Most people who play the Filibuster Game don’t realize they are doing it. Fear and anxiety create a knee jerk physiological impulse they just can’t control. All they know is that whatever you have to say distresses them, and they feel much better when they are talking instead of you. They will talk about anything except what you want to discuss. In corporate meetings the bluster mouth playing the filibuster game runs out the clock so other agenda items are never addressed. Filibuster is a fire hose of rhetoric that is not meant to communicate but to dominate.
This next quote was from a man describing a meeting, but you can imagine how this has translated to dominating media with loud engaging rhetoric that drowns out other stories.
In meetings when they get to the point where the gloves are off, it becomes very, very loud. The loudest and the most eloquent … He could make you listen, even though he was on the other side. He could compel you to listen by his rhetoric…You knew he was a snake. You knew full well…that what you were hearing was but a tip of his intent, what he was saying was only a portion of what he wanted you to hear. You know that what came before you on the table did not represent all that there was.
The filibuster game controls what we see as “True” by blocking out the stories deemed dangerous to a game player’s “preferred narrative.” Some even label these other people’s stories as “anti-stories” and intentionally distract, block, nullify, or sideline those who are willing to risk telling the emperor he has no clothes.
Since we have a finite time amount of time to attend to different points of view, any media that fills our attention to capacity with a single story steals time from tough issues that arise when we admit there are at least 4 or 5 points of view, that may piss us off, but still need to be addressed. When the flood of “something else, anything else” swirls within a media outlet it creates echo chambers (filibuster bubbles) designed to protect listeners from self-examination.
“People want to hang on to what they’ve got…so they generate so much data that it’s impossible to counteract.”
A flood of data makes it seem as if the problem we need to solve is to find a faster way to understand the data when solutions are much more likely to be found by sharing stories from all points of view, finding a way to walk a mile in the shoes of someone who knows what you don’t know, listening with empathy, generating mutual curiosity, or dialoging about Big T Truths. This doesn’t happen unless game players somehow experience an emotional state that makes being vulnerable seem wise. Attacking game players is satisfying but counterproductive. The trick is to get them to tell themselves the truth.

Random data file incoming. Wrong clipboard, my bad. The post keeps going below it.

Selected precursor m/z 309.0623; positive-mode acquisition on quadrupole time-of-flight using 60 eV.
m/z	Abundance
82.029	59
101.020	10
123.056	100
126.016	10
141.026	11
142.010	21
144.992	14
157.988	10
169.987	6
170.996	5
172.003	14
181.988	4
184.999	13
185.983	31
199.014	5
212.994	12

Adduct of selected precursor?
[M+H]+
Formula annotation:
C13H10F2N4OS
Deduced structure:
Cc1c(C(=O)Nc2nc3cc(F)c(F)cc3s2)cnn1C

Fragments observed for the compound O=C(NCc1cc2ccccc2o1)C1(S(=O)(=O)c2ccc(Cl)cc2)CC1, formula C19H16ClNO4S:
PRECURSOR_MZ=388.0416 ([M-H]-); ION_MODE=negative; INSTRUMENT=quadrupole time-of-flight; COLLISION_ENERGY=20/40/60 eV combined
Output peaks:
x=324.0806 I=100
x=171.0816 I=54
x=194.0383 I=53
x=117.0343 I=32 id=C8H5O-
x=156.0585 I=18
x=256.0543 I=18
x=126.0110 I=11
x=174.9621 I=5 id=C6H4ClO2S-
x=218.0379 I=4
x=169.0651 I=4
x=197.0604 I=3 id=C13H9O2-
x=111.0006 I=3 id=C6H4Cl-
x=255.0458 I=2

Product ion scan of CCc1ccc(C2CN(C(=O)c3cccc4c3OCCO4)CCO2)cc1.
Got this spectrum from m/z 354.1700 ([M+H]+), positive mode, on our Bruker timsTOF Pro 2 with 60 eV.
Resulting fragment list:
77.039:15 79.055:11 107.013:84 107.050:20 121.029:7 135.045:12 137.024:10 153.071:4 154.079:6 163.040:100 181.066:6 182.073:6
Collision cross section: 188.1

In my own experiements this rarely happens in isolation, but can be achieved in face-to-face group dialogue.
BTW, my definition of Big T truths: human paradoxes than sound like opposites but are actually two poles that must be balanced in the middle. We balance helping individuals AND the collective, depending on rules AND relationships, and investing in safety AND freedom. For instance, the golden rule “treat others as you wish to be treated,” plots a middle way between my wants and your wants.
The Intimidation Game (2nd of ten):
The transcribed stories from the original research still describe how intimidation games scare people away from a game player’s protected “territory:”
All of a sudden he flared into a defensive kind of maneuver. He lapsed into another language…It was uncharacteristic of this guy. He turned crimson. He was saying, ‘I made the decision. It was my judgment to make.’ Underneath all that, I was hearing, ‘Look, back off. Say out of my turf regardless of the data”
“He was angry. His face got red. Then he became accusatory and belligerent. He said the people who had done the study didn’t know what they were doing. The outcome in my opinion was that the subordinates of the manager said, “well, it looks like we don’t go out and ask anybody questions any more.”
Learning to not ask questions may be the worst outcome of the intimidation game. Particularly now when asking questions is so dangerous it might cause someone to send you a pipe bomb – a radical acceleration of the intimidation game.